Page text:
They say there's only one chance to make a first impression, but what makes that memory last?
Research scientists at Cedars-Sinai Medical Center and the California Institute of Technology suggest in an article in the March 24, 2010, journal Nature (online) that when memory-related neurons in the brain fire in sync with certain brain waves, the resulting image recognition and memories are stronger than if this synchronization does not occur.
Synchronization is influenced by "theta waves," which are associated with relaxation, daydreaming and drowsiness, but also with learning and memory formation. While it has long been understood that a relaxed mind is one that is ready to receive new information, this study pinpoints a mechanism by which this state of mind allows neurons to work together to improve memory retention. Further exploration of these events could have implications for developing new therapies to treat learning disabilities and some types of dementia, according to the authors.
Brain waves oscillate, with rhythmic highs and lows, and can be measured with electroencephalograms, which use electrodes to record electrical activity. One measure of waves is the frequency of peaks per second, but two waves of the same frequency may not be locked in "phase." Like the sound waves of two musical instruments that are slightly out of tune, two out-of-phase brain waves of the same frequency would be similar but slightly out of sync.
"Theta oscillations are known to be involved in memory formation, and previous studies have identified correlations between memory strength and the activity of certain neurons, but the relationships between these events have not been understood. Our research shows that when memory-related neurons are well coordinated to theta waves during the learning process, memories are stronger," said Adam N. Mamelak, M.D., a neurosurgeon at Cedars-Sinai Medical Center whose areas of expertise include treatment of seizure disorders. Mamelak is one of the article's senior authors, with Erin M. Schuman, Ph.D., professor of biology at the California Institute of Technology.
"We have yet to discover all factors that influence theta oscillations and the coordination of spike timing, but this study establishes a direct relationship between events at the circuit level of the brain -- individual neuron spike timing relative to the local brain wave environment -- and their effects on human behavior," said Ueli Rutishauser, Ph.D., a postdoctoral scholar at the California Institute of Technology, and the article's first author. He noted that the study also found that while the predictability of memory strength was determined by spike timing relative to theta oscillations, it was not influenced by other related factors, such as the neuron firing rate or the amplitude of the theta oscillations.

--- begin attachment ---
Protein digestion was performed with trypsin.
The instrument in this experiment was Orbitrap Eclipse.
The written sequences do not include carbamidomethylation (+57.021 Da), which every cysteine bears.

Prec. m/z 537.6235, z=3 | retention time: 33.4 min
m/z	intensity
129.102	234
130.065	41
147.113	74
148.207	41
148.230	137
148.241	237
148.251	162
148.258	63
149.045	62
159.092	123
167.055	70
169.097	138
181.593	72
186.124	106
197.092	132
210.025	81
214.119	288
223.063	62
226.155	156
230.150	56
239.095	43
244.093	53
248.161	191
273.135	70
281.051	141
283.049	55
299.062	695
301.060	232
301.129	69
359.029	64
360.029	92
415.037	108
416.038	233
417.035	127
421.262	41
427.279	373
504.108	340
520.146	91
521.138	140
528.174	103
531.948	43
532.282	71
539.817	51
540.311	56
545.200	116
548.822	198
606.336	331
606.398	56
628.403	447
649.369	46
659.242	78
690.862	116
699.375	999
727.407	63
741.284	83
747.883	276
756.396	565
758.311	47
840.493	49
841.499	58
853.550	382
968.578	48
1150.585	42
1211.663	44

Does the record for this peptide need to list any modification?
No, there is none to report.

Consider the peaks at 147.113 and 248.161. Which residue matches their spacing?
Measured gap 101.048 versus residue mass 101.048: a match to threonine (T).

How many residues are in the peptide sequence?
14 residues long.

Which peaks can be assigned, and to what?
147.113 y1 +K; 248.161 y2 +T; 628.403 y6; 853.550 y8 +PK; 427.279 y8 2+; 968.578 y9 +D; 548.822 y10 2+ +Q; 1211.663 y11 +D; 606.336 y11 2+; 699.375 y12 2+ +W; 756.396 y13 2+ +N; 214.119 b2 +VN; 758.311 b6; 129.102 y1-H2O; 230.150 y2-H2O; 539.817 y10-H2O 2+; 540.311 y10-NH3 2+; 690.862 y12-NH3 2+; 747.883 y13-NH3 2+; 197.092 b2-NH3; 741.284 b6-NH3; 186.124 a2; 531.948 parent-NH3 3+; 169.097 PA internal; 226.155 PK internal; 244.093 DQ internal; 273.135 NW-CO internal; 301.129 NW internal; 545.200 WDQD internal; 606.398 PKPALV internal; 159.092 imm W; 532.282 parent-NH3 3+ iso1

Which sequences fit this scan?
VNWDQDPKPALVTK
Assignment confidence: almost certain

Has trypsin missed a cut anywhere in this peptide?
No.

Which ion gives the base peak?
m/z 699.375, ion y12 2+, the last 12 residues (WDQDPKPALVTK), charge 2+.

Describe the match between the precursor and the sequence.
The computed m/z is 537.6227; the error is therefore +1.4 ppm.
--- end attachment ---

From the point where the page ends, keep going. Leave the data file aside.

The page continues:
Subjects in the study were presented with novel stimuli that they had not previously seen. These were in the form of 100 photographs of a wide range of objects, each viewed for one second. Fifteen to 30 minutes later, they were shown a set of 100 photos, 50 that were new and 50 that had been in the first set. They were asked to recall which ones they had seen before and to estimate how confident they were in their answers.
While these activities were in progress, the researchers recorded the activity of single neurons -- 296 in all -- and the "background" local electrical signals in regions of the brain where memories are encoded (the hippocampus and the amygdala). According to the results, image recognition was stronger when learning occurred while neuronal spikes were in sync with local theta waves.
Most studies of theta waves have been conducted in rats, with only a few studies in humans, in part because EEG electrodes need to be placed directly on the brain's surface for highly precise measurements. This study was conducted with eight volunteers who suffer from epilepsy and were undergoing intracranial EEGs. These are often used to pinpoint the source of epileptic seizure activity. The authors note that steps were taken to ensure that the patients' underlying medical condition did not affect the outcome of the study.
Brain wave frequency is measured per second and quantified in hertz (Hz). A wave that cycles 10 times per second is considered a 10 Hz wave. Most brain waves recorded in humans range up to about 40 Hz, although they also go much higher. Theta waves oscillate toward the lower end of the scale, in about the four Hz to seven Hz range.
Neurosurgeon Ian B. Ross, M.D., and the Huntington Memorial Hospital Epilepsy & Brain Mapping Unit also participated in this study.
Funding for the study was provided by the Gordon and Betty Moore Foundation, the William T. Gimbel Discovery Fund, and the Howard Hughes Medical Institute.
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